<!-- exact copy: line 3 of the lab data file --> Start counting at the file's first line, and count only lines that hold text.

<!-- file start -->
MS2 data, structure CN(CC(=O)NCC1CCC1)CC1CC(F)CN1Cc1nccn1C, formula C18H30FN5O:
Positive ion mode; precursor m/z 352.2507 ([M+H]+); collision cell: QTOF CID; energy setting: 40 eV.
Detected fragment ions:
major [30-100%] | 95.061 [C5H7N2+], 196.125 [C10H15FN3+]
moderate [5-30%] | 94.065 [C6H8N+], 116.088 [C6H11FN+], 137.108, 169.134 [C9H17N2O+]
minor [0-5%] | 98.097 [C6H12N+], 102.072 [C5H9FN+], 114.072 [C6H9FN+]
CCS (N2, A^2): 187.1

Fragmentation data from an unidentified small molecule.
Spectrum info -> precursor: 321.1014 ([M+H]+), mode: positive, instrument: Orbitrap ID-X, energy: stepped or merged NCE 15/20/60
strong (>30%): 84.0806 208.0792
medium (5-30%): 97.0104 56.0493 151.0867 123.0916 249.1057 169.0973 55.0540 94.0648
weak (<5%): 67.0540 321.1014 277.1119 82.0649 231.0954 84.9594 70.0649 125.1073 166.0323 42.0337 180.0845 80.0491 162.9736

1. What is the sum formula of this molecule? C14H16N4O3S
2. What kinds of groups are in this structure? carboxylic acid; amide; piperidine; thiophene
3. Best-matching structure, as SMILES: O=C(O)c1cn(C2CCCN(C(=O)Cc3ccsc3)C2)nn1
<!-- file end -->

Detected fragment ions: